The series of mishaps, which led seven players to pull out injured, has gone down in tennis circles as “Wimblegeddon”.
Maria Sharapova, who slipped three times in one day, had complained that conditions on the court were dangerous.
This year Sharapova wasn’t complaining but she was cautious. “You can’t just forget about it … it’s in the back of your mind,” she said after winning her second match on Thursday.
With a year’s perspective, and with Wimbledon champion Andy Murray saying the courts this year are “perfect”, Stubley said a post mortem had found the courts were in much the same shape on that fateful June 26 they had been for previous championships.
“What happened last year was because it was a couple of high-profile players, all of a sudden people forgot that in the early rounds of a grass-court tournament there is the potential to slip because there is moisture in the leaves,” the 45-year-old Londoner, who officially took up his post in 2012, said.
“And you know it’s just a case of kind of riding it out,” he said, adding that when a journalist asked at the time if he was losing sleep his response was that he had a six-week-old baby at home “so how do you think I slept last night?”.
“I wouldn’t say that we are blase or complacent with any of that,” he added. “I think it just made us look at the information and just to make sure that where the courts should be for that part of the tournament, they were – and they were.
“And it’s the same issue, the courts this year are pretty much identical as they were last year. You’ve had few players slipping this week but then you will have. You can go back all the way to the Rod Lavers, the Boris Beckers, they were slipping back then because it’s the nature of the beast.”
BUILDING A BETTER COURT
Stubley is able to talk authoritatively about the condition of Wimbledon’s 41 practise and competition courts on any given day because they are like super high-tech lawns.
They are built on a half-metre (yard) layer of gravel and soil, with the same construction as a U.S. golf course, but with clay in place of sand. They have built-in sensors and there are daily checks of their condition by independent monitors.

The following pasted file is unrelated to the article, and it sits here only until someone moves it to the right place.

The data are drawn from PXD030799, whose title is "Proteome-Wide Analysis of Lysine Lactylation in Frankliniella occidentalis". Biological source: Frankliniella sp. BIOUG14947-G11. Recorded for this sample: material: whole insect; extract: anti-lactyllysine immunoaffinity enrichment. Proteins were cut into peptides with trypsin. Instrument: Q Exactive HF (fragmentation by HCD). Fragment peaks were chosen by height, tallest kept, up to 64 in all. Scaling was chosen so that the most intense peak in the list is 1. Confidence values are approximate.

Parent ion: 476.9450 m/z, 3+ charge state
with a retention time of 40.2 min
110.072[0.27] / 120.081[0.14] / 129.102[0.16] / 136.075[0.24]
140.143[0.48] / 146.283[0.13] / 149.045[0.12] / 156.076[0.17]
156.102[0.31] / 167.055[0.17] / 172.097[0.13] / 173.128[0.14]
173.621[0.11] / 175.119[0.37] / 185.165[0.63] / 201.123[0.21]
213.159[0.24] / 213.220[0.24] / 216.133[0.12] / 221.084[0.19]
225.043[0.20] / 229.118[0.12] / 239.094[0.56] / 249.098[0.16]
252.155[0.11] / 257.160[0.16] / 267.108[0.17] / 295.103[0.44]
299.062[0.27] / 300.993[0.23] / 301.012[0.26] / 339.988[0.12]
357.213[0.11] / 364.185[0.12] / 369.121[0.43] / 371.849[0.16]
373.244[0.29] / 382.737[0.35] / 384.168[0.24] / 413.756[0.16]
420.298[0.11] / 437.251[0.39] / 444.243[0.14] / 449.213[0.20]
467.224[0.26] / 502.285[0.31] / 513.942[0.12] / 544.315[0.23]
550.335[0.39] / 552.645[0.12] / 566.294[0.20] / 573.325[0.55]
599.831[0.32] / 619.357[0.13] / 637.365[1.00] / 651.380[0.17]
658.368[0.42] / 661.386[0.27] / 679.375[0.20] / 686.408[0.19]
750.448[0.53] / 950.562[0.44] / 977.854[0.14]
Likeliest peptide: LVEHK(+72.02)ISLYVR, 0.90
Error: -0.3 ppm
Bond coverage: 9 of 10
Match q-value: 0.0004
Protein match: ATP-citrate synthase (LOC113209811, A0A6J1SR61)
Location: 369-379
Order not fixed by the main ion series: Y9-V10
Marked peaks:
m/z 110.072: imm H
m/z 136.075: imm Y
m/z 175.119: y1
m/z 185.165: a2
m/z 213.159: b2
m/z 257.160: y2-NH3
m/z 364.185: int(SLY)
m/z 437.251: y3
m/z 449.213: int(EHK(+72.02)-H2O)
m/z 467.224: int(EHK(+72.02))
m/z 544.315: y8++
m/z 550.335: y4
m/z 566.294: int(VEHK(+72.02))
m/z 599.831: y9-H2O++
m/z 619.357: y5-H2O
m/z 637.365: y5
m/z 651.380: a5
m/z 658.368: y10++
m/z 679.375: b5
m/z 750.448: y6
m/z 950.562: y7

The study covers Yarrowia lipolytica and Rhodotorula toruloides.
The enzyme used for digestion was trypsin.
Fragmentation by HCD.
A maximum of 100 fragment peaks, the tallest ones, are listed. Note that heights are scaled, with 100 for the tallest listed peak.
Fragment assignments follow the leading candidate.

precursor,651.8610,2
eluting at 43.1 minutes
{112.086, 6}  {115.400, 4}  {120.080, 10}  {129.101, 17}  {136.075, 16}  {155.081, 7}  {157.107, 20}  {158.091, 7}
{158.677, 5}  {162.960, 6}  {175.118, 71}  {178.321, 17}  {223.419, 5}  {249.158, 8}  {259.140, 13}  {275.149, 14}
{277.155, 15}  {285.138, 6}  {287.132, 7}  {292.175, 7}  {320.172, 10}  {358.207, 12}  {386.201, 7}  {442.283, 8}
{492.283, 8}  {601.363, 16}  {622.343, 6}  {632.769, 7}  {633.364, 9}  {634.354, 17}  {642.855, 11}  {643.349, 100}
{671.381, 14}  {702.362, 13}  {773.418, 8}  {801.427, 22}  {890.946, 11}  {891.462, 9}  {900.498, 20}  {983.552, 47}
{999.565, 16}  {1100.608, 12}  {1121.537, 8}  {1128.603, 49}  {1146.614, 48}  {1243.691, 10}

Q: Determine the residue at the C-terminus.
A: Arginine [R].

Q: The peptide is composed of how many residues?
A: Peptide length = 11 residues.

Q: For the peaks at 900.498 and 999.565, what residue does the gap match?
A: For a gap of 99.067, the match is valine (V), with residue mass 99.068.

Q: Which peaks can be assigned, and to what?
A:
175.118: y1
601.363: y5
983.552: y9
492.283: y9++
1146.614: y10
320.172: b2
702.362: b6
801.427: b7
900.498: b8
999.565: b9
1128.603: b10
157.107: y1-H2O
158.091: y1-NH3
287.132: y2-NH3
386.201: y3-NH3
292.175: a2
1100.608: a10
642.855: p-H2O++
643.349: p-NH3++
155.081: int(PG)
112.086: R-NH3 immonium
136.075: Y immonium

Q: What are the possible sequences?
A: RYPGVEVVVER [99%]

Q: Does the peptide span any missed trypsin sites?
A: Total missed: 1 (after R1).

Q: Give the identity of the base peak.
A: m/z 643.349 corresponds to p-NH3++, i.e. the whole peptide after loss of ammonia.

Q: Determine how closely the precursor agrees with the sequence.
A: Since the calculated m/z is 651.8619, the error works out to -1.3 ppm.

An immense amount of research and technology has gone into building the courts but basically it was trial and error that resulted in replacing the former three-grass seedings with just one grass type, rye.
Rye was the only one of the three that survived more or less until the end of the two-week tournament, Stubley said.
And while the other grasses grew laterally, and tended to create a thatched cushion underfoot, rye grows up straight. The result is that the Wimbledon courts now have more bounce than they did in the past – a rough estimate being that they have 70 percent of the bounce of a clay court, Stubley said.
It’s had a big effect on the tournament, he said, because players who formerly avoided Wimbledon because they were clay-court specialists are more likely to enter.
“It’s a positive that all of the players now want to come here and the best players in the world, all of them potentially can win Wimbledon now, it’s not just the Pete Samprases of the world that can win it.”
And is there a special trick to growing the grass at Wimbledon, whose uniformly cut 8mm blades are the envy of gardeners worldwide?
“In the UK we have the perfect climate for growing grass – it doesn’t get too hot, we have plenty of rain,” Stubley said.
“I don’t like telling too many people that because I try to make as if our job’s quite difficult but to be honest growing grass essentially is not that hard – producing the playing surface is the skill.”
(Reporting by Michael Roddy; Editing by Catherine Evans)